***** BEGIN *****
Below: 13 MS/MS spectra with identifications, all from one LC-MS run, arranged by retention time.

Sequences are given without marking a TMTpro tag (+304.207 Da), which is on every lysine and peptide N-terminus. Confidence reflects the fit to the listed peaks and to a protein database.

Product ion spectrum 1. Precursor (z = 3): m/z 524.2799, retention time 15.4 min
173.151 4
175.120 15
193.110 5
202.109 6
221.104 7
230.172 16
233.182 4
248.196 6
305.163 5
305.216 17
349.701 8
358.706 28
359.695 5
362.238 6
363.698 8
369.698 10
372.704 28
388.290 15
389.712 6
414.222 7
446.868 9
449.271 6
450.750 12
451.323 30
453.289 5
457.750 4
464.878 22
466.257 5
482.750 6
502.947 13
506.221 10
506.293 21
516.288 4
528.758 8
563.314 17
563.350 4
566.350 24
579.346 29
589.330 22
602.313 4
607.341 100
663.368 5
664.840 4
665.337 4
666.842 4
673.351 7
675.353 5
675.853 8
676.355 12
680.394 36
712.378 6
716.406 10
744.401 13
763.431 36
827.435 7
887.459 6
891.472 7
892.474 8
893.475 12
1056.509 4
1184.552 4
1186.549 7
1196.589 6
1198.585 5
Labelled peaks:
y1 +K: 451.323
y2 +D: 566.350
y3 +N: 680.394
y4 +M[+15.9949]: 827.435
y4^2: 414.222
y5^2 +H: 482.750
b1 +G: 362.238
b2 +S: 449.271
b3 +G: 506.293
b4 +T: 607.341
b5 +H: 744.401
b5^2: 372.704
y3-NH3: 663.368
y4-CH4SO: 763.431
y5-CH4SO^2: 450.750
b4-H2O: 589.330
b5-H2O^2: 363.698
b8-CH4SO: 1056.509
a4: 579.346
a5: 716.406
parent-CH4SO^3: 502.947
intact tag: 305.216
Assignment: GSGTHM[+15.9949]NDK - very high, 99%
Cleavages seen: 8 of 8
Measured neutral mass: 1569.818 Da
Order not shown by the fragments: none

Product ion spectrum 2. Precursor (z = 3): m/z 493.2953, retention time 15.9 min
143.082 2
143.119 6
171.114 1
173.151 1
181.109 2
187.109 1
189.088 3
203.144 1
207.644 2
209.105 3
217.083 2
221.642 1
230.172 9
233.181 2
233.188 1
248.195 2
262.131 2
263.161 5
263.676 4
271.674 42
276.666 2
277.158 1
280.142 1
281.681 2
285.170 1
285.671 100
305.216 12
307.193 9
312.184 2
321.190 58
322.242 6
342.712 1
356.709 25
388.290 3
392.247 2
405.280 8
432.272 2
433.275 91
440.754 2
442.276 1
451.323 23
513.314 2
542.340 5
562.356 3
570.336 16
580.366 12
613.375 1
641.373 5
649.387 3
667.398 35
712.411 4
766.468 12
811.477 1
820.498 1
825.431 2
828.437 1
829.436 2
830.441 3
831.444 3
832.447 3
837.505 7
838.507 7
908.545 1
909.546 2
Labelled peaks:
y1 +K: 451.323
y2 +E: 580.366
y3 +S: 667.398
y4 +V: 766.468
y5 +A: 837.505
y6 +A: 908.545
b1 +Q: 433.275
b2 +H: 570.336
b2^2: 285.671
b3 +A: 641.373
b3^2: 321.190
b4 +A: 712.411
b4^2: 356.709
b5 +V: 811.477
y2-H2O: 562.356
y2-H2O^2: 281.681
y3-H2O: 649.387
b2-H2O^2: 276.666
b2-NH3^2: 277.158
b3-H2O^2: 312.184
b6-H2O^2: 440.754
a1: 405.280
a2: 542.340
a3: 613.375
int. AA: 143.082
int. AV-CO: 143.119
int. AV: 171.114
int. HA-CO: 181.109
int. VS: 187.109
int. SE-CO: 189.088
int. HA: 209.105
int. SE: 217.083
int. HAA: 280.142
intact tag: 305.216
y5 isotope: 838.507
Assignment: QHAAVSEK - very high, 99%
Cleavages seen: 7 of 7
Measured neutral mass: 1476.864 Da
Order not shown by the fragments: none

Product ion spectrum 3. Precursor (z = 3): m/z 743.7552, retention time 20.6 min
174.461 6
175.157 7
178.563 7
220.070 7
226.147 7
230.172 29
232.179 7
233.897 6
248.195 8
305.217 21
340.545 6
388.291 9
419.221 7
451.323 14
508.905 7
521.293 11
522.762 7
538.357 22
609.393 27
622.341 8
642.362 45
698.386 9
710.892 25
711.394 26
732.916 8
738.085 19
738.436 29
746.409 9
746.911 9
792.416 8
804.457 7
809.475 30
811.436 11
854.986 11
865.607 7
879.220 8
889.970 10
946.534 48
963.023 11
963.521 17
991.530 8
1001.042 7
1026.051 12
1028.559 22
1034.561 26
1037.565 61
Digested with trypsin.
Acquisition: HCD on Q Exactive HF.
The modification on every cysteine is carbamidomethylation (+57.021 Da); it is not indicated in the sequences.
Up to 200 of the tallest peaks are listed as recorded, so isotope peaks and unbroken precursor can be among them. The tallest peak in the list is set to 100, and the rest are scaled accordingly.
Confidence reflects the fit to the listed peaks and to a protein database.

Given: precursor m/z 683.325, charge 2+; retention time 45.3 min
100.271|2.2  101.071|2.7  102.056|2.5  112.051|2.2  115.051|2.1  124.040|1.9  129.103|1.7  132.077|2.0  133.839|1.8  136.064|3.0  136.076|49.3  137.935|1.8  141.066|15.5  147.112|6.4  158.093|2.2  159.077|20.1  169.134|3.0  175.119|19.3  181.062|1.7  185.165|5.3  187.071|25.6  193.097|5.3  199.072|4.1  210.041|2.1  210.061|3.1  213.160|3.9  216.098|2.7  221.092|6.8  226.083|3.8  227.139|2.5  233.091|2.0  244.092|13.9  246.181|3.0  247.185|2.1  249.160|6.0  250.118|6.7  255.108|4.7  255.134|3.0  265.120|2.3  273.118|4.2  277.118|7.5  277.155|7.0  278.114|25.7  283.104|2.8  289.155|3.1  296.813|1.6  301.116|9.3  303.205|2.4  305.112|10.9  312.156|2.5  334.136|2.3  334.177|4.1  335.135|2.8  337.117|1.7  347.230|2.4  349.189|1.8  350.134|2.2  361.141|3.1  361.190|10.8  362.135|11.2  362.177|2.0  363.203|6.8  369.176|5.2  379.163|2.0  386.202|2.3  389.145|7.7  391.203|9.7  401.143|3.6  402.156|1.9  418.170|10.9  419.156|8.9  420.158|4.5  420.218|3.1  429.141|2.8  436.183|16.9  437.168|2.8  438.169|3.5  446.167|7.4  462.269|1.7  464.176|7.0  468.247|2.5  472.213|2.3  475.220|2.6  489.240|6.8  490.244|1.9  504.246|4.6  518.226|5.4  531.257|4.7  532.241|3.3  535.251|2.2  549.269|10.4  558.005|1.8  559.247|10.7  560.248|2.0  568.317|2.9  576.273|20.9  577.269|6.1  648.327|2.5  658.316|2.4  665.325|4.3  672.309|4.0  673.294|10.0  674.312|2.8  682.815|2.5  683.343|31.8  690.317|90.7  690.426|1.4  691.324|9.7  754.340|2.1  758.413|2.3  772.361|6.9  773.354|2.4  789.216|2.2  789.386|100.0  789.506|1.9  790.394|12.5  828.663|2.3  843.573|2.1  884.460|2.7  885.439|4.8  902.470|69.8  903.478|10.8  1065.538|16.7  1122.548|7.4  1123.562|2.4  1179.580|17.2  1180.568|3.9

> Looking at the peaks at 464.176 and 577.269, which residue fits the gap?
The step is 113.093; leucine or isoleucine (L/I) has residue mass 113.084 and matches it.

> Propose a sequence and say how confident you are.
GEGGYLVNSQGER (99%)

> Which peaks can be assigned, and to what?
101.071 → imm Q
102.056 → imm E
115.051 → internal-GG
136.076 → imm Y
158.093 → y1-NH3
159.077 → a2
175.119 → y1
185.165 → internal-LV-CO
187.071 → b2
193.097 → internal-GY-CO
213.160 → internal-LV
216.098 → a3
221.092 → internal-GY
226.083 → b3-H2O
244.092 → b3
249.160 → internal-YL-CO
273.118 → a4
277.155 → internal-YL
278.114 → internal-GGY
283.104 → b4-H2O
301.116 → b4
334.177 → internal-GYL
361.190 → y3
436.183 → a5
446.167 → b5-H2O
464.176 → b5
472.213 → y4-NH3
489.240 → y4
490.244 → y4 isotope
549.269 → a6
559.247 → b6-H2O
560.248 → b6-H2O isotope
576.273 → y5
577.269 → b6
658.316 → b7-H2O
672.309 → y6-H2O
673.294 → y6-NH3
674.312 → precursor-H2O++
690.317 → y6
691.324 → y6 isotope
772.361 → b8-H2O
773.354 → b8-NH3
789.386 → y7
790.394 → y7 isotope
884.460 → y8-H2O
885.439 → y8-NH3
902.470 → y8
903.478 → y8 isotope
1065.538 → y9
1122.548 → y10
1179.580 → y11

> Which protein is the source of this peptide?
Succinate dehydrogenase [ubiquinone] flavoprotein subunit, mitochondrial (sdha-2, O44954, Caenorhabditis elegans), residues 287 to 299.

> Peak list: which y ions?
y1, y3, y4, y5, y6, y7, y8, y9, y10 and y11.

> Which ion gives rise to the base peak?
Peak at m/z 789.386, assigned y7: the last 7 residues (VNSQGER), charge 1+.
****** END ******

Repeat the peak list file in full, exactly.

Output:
Below: 13 MS/MS spectra with identifications, all from one LC-MS run, arranged by retention time.

Sequences are given without marking a TMTpro tag (+304.207 Da), which is on every lysine and peptide N-terminus. Confidence reflects the fit to the listed peaks and to a protein database.

Product ion spectrum 1. Precursor (z = 3): m/z 524.2799, retention time 15.4 min
173.151 4
175.120 15
193.110 5
202.109 6
221.104 7
230.172 16
233.182 4
248.196 6
305.163 5
305.216 17
349.701 8
358.706 28
359.695 5
362.238 6
363.698 8
369.698 10
372.704 28
388.290 15
389.712 6
414.222 7
446.868 9
449.271 6
450.750 12
451.323 30
453.289 5
457.750 4
464.878 22
466.257 5
482.750 6
502.947 13
506.221 10
506.293 21
516.288 4
528.758 8
563.314 17
563.350 4
566.350 24
579.346 29
589.330 22
602.313 4
607.341 100
663.368 5
664.840 4
665.337 4
666.842 4
673.351 7
675.353 5
675.853 8
676.355 12
680.394 36
712.378 6
716.406 10
744.401 13
763.431 36
827.435 7
887.459 6
891.472 7
892.474 8
893.475 12
1056.509 4
1184.552 4
1186.549 7
1196.589 6
1198.585 5
Labelled peaks:
y1 +K: 451.323
y2 +D: 566.350
y3 +N: 680.394
y4 +M[+15.9949]: 827.435
y4^2: 414.222
y5^2 +H: 482.750
b1 +G: 362.238
b2 +S: 449.271
b3 +G: 506.293
b4 +T: 607.341
b5 +H: 744.401
b5^2: 372.704
y3-NH3: 663.368
y4-CH4SO: 763.431
y5-CH4SO^2: 450.750
b4-H2O: 589.330
b5-H2O^2: 363.698
b8-CH4SO: 1056.509
a4: 579.346
a5: 716.406
parent-CH4SO^3: 502.947
intact tag: 305.216
Assignment: GSGTHM[+15.9949]NDK - very high, 99%
Cleavages seen: 8 of 8
Measured neutral mass: 1569.818 Da
Order not shown by the fragments: none

Product ion spectrum 2. Precursor (z = 3): m/z 493.2953, retention time 15.9 min
143.082 2
143.119 6
171.114 1
173.151 1
181.109 2
187.109 1
189.088 3
203.144 1
207.644 2
209.105 3
217.083 2
221.642 1
230.172 9
233.181 2
233.188 1
248.195 2
262.131 2
263.161 5
263.676 4
271.674 42
276.666 2
277.158 1
280.142 1
281.681 2
285.170 1
285.671 100
305.216 12
307.193 9
312.184 2
321.190 58
322.242 6
342.712 1
356.709 25
388.290 3
392.247 2
405.280 8
432.272 2
433.275 91
440.754 2
442.276 1
451.323 23
513.314 2
542.340 5
562.356 3
570.336 16
580.366 12
613.375 1
641.373 5
649.387 3
667.398 35
712.411 4
766.468 12
811.477 1
820.498 1
825.431 2
828.437 1
829.436 2
830.441 3
831.444 3
832.447 3
837.505 7
838.507 7
908.545 1
909.546 2
Labelled peaks:
y1 +K: 451.323
y2 +E: 580.366
y3 +S: 667.398
y4 +V: 766.468
y5 +A: 837.505
y6 +A: 908.545
b1 +Q: 433.275
b2 +H: 570.336
b2^2: 285.671
b3 +A: 641.373
b3^2: 321.190
b4 +A: 712.411
b4^2: 356.709
b5 +V: 811.477
y2-H2O: 562.356
y2-H2O^2: 281.681
y3-H2O: 649.387
b2-H2O^2: 276.666
b2-NH3^2: 277.158
b3-H2O^2: 312.184
b6-H2O^2: 440.754
a1: 405.280
a2: 542.340
a3: 613.375
int. AA: 143.082
int. AV-CO: 143.119
int. AV: 171.114
int. HA-CO: 181.109
int. VS: 187.109
int. SE-CO: 189.088
int. HA: 209.105
int. SE: 217.083
int. HAA: 280.142
intact tag: 305.216
y5 isotope: 838.507
Assignment: QHAAVSEK - very high, 99%
Cleavages seen: 7 of 7
Measured neutral mass: 1476.864 Da
Order not shown by the fragments: none

Product ion spectrum 3. Precursor (z = 3): m/z 743.7552, retention time 20.6 min
174.461 6
175.157 7
178.563 7
220.070 7
226.147 7
230.172 29
232.179 7
233.897 6
248.195 8
305.217 21
340.545 6
388.291 9
419.221 7
451.323 14
508.905 7
521.293 11
522.762 7
538.357 22
609.393 27
622.341 8
642.362 45
698.386 9
710.892 25
711.394 26
732.916 8
738.085 19
738.436 29
746.409 9
746.911 9
792.416 8
804.457 7
809.475 30
811.436 11
854.986 11
865.607 7
879.220 8
889.970 10
946.534 48
963.023 11
963.521 17
991.530 8
1001.042 7
1026.051 12
1028.559 22
1034.561 26
1037.565 61
Digested with trypsin.
Acquisition: HCD on Q Exactive HF.
The modification on every cysteine is carbamidomethylation (+57.021 Da); it is not indicated in the sequences.
Up to 200 of the tallest peaks are listed as recorded, so isotope peaks and unbroken precursor can be among them. The tallest peak in the list is set to 100, and the rest are scaled accordingly.
Confidence reflects the fit to the listed peaks and to a protein database.

Given: precursor m/z 683.325, charge 2+; retention time 45.3 min
100.271|2.2  101.071|2.7  102.056|2.5  112.051|2.2  115.051|2.1  124.040|1.9  129.103|1.7  132.077|2.0  133.839|1.8  136.064|3.0  136.076|49.3  137.935|1.8  141.066|15.5  147.112|6.4  158.093|2.2  159.077|20.1  169.134|3.0  175.119|19.3  181.062|1.7  185.165|5.3  187.071|25.6  193.097|5.3  199.072|4.1  210.041|2.1  210.061|3.1  213.160|3.9  216.098|2.7  221.092|6.8  226.083|3.8  227.139|2.5  233.091|2.0  244.092|13.9  246.181|3.0  247.185|2.1  249.160|6.0  250.118|6.7  255.108|4.7  255.134|3.0  265.120|2.3  273.118|4.2  277.118|7.5  277.155|7.0  278.114|25.7  283.104|2.8  289.155|3.1  296.813|1.6  301.116|9.3  303.205|2.4  305.112|10.9  312.156|2.5  334.136|2.3  334.177|4.1  335.135|2.8  337.117|1.7  347.230|2.4  349.189|1.8  350.134|2.2  361.141|3.1  361.190|10.8  362.135|11.2  362.177|2.0  363.203|6.8  369.176|5.2  379.163|2.0  386.202|2.3  389.145|7.7  391.203|9.7  401.143|3.6  402.156|1.9  418.170|10.9  419.156|8.9  420.158|4.5  420.218|3.1  429.141|2.8  436.183|16.9  437.168|2.8  438.169|3.5  446.167|7.4  462.269|1.7  464.176|7.0  468.247|2.5  472.213|2.3  475.220|2.6  489.240|6.8  490.244|1.9  504.246|4.6  518.226|5.4  531.257|4.7  532.241|3.3  535.251|2.2  549.269|10.4  558.005|1.8  559.247|10.7  560.248|2.0  568.317|2.9  576.273|20.9  577.269|6.1  648.327|2.5  658.316|2.4  665.325|4.3  672.309|4.0  673.294|10.0  674.312|2.8  682.815|2.5  683.343|31.8  690.317|90.7  690.426|1.4  691.324|9.7  754.340|2.1  758.413|2.3  772.361|6.9  773.354|2.4  789.216|2.2  789.386|100.0  789.506|1.9  790.394|12.5  828.663|2.3  843.573|2.1  884.460|2.7  885.439|4.8  902.470|69.8  903.478|10.8  1065.538|16.7  1122.548|7.4  1123.562|2.4  1179.580|17.2  1180.568|3.9

> Looking at the peaks at 464.176 and 577.269, which residue fits the gap?
The step is 113.093; leucine or isoleucine (L/I) has residue mass 113.084 and matches it.

> Propose a sequence and say how confident you are.
GEGGYLVNSQGER (99%)

> Which peaks can be assigned, and to what?
101.071 → imm Q
102.056 → imm E
115.051 → internal-GG
136.076 → imm Y
158.093 → y1-NH3
159.077 → a2
175.119 → y1
185.165 → internal-LV-CO
187.071 → b2
193.097 → internal-GY-CO
213.160 → internal-LV
216.098 → a3
221.092 → internal-GY
226.083 → b3-H2O
244.092 → b3
249.160 → internal-YL-CO
273.118 → a4
277.155 → internal-YL
278.114 → internal-GGY
283.104 → b4-H2O
301.116 → b4
334.177 → internal-GYL
361.190 → y3
436.183 → a5
446.167 → b5-H2O
464.176 → b5
472.213 → y4-NH3
489.240 → y4
490.244 → y4 isotope
549.269 → a6
559.247 → b6-H2O
560.248 → b6-H2O isotope
576.273 → y5
577.269 → b6
658.316 → b7-H2O
672.309 → y6-H2O
673.294 → y6-NH3
674.312 → precursor-H2O++
690.317 → y6
691.324 → y6 isotope
772.361 → b8-H2O
773.354 → b8-NH3
789.386 → y7
790.394 → y7 isotope
884.460 → y8-H2O
885.439 → y8-NH3
902.470 → y8
903.478 → y8 isotope
1065.538 → y9
1122.548 → y10
1179.580 → y11

> Which protein is the source of this peptide?
Succinate dehydrogenase [ubiquinone] flavoprotein subunit, mitochondrial (sdha-2, O44954, Caenorhabditis elegans), residues 287 to 299.

> Peak list: which y ions?
y1, y3, y4, y5, y6, y7, y8, y9, y10 and y11.

> Which ion gives rise to the base peak?
Peak at m/z 789.386, assigned y7: the last 7 residues (VNSQGER), charge 1+.